The Minase Family (水無瀬家)
During the mid Heian period, FUJIWARA no Takaie, together with his elder brother FUJIWARA no Korechika, vied with FUJIWARA no Michinaga for the regent-chancellor post 'Sekkan,' but was defeated and demoted to the governor of Izumo Province.
Later, Takaie returned to Kyoto, whereas his second son FUJIWARA no Tsunesuke became Shonii (Senior Second Rank), Dainagon (Major Counselor) and was called 'Minase Dainagon.'
Tunesuke's descendants were divided into five Toshoke families. One of the families was the Minase family and they continued until the Meiji Restoration. When the Minase family line ended during the Sengoku Period (Period of Warring States, 1493-1573), the family adopted a son from the Sanjonishi family, who were famous for their waka poetry; therefore, the Minase family also inherited waka poetry skills. During the Meiji period, the Minase family became the only Kazoku (nobility) from Osaka Prefecture.
At the end of the sixteenth century, people praised the Minase family for its calligraphy and 'shogi pieces inscribed with Master Minase's calligraphy are considered a treasure,' and the four generations of the Minase family which were famous for calligraphy wrote the letters for shogi pieces. Among others, Kanenari MINASE and his grandson Kanetoshi MINASE were well-known. Their works are stored in the Minase-jingu Shrine in Shimamoto-cho, Mishima-gun, Osaka Prefecture. Some of the most famous are ivory pieces ordered by Dokyu (Buddhist name of Yoshiaki ASHIKAGA), identified as made by Kanenari based on Kanenari's Records on making shogi pieces, "Shogi Uma Nikki" (Shogi pieces diary).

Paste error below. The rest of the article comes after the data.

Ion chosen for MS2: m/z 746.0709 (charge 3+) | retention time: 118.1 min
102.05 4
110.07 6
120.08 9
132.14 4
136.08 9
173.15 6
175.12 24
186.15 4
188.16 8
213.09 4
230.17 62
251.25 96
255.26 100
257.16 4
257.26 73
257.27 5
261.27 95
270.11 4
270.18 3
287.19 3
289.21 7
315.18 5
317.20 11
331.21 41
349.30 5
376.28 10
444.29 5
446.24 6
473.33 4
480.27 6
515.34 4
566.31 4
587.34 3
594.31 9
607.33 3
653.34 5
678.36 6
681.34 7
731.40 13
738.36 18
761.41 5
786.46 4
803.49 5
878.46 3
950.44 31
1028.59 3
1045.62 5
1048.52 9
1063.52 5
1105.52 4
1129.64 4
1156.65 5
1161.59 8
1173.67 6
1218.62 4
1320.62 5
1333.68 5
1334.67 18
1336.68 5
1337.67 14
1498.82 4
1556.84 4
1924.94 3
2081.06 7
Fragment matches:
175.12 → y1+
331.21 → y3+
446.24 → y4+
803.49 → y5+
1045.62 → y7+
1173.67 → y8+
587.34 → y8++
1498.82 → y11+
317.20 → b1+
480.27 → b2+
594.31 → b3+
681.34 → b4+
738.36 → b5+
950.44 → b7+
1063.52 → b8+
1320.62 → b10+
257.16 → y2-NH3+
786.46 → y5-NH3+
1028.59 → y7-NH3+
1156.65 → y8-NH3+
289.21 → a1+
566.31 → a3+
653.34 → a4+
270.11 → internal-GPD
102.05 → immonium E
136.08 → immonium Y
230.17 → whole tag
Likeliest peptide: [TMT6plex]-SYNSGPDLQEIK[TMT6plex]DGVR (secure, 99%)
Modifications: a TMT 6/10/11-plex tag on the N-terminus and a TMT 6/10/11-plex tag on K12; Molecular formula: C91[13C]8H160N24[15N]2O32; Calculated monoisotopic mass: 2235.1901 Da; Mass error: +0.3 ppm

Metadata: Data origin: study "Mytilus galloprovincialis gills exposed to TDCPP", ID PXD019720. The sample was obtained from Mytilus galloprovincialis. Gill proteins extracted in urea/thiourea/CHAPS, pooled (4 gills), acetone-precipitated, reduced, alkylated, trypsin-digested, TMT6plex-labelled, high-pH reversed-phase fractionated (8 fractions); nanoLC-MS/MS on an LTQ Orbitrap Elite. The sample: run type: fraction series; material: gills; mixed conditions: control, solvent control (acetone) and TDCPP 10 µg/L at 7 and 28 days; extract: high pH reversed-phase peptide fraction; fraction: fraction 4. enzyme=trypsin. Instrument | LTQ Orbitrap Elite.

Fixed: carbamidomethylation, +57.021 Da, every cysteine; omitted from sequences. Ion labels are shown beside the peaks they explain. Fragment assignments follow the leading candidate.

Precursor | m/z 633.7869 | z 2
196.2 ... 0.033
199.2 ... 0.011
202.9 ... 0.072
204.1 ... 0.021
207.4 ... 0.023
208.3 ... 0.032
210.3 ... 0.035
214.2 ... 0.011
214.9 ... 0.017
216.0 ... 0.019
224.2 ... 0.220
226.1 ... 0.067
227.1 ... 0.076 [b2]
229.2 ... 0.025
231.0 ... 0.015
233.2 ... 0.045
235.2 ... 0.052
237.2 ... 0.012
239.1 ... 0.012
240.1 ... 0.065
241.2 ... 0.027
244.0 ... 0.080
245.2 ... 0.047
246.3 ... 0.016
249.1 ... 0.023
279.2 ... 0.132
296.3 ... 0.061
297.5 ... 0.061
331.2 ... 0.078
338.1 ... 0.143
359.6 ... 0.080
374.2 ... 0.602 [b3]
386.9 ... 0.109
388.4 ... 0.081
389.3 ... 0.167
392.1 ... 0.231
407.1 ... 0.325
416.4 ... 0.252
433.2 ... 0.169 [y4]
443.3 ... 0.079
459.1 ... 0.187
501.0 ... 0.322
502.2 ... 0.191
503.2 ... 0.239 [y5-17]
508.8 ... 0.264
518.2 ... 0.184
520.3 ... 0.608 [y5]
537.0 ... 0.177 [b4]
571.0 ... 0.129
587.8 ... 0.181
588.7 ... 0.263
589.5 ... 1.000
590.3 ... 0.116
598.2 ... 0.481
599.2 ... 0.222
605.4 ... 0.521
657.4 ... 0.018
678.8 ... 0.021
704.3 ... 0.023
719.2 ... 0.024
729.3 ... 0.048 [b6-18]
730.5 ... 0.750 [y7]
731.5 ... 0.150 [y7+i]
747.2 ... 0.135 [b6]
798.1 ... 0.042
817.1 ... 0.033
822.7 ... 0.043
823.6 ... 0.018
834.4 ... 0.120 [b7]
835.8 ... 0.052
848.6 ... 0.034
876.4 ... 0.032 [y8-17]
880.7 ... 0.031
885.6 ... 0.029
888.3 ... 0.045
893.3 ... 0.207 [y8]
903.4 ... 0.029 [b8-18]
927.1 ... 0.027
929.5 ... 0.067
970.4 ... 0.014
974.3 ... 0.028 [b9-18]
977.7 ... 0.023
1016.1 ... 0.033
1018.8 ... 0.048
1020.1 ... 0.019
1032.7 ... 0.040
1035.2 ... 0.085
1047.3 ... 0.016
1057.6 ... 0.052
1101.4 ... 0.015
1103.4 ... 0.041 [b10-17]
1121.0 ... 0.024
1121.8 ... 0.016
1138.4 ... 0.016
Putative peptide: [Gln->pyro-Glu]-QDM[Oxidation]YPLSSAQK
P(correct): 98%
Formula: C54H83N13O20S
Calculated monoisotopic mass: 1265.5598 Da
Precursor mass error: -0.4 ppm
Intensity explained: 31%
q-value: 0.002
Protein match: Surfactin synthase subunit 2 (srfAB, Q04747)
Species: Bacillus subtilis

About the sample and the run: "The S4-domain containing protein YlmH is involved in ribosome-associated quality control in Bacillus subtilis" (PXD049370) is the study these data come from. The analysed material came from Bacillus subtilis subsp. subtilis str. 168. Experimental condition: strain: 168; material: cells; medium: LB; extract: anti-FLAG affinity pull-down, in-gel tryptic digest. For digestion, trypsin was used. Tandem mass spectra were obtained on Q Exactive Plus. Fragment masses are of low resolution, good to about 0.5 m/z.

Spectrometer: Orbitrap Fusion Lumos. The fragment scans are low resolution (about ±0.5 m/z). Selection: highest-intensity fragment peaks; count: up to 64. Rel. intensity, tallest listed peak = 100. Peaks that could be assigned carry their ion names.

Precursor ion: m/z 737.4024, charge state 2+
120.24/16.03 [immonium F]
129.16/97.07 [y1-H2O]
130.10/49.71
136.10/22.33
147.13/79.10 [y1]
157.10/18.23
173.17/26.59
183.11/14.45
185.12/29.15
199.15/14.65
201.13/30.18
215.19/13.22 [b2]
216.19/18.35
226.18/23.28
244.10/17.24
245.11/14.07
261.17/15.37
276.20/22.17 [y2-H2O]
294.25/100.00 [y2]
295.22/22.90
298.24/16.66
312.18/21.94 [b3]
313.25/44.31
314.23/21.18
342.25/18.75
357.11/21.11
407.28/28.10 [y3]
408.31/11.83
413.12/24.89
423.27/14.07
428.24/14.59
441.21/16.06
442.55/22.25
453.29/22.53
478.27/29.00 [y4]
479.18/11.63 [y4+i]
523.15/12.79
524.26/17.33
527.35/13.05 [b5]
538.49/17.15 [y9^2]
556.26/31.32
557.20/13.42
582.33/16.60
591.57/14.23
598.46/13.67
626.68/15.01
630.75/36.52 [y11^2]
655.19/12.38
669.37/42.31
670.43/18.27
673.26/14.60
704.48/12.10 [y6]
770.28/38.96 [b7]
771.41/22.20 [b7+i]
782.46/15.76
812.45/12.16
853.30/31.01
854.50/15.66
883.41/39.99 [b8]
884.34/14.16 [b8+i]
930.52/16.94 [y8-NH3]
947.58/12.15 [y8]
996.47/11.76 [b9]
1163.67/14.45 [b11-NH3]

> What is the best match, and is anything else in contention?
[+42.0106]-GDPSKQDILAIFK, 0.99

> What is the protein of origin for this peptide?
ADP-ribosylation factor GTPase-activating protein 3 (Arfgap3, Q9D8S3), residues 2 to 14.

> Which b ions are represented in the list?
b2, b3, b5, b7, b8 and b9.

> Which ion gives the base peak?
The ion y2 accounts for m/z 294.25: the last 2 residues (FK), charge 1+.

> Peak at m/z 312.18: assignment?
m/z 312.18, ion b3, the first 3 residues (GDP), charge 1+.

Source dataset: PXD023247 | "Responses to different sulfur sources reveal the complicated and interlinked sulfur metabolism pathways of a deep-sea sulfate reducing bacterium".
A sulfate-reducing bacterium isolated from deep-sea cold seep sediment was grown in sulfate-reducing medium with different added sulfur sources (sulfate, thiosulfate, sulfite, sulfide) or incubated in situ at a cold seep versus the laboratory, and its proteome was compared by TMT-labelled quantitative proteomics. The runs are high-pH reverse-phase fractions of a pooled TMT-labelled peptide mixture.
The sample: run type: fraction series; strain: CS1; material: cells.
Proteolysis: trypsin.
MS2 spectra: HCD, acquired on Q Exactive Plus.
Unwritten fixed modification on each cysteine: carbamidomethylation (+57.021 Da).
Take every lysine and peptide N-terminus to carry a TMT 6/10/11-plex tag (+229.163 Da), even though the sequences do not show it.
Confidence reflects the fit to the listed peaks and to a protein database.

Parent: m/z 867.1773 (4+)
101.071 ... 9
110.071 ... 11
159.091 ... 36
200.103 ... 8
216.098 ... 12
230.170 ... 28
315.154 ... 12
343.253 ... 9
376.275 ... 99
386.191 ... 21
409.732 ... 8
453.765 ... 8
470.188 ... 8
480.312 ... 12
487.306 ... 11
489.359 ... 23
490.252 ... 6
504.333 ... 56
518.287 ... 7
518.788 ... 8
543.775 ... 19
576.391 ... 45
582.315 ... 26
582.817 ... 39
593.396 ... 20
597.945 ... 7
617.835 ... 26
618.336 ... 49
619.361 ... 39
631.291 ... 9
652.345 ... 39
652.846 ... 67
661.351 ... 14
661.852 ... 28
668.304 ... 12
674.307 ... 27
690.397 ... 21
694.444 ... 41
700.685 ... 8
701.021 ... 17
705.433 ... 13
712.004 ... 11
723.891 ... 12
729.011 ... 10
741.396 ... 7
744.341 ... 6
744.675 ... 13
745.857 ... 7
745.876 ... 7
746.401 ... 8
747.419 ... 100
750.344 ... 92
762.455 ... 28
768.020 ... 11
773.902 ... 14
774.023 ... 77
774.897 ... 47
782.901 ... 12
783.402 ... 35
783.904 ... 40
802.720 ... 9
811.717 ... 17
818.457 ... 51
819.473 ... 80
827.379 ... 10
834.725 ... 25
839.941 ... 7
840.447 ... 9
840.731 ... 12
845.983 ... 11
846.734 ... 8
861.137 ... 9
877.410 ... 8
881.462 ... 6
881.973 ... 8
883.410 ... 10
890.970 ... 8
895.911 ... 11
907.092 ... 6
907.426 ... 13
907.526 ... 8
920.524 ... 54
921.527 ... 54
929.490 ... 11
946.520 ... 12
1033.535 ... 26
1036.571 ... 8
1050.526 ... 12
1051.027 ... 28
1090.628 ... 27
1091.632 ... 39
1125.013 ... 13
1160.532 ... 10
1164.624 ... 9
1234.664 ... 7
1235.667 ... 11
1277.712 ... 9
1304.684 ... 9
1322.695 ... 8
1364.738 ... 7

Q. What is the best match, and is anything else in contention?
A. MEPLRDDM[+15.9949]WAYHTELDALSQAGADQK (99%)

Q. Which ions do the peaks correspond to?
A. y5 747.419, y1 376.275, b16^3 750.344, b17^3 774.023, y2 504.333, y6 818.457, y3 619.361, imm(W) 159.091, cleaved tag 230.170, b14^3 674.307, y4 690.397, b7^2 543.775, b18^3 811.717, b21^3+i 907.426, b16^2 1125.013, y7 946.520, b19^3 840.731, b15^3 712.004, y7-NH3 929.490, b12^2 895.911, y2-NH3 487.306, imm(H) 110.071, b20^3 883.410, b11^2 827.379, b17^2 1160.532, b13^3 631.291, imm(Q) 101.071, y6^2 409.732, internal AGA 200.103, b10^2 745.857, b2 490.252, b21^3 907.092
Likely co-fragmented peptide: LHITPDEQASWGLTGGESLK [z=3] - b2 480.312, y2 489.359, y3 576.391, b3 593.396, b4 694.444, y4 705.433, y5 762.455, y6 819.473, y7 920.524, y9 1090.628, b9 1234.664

Emonnosuke no Tsubone
The daughter of Ujinobu, waiting woman in women's quarters for the Tokugawa shoguns in the Edo-jo Castle.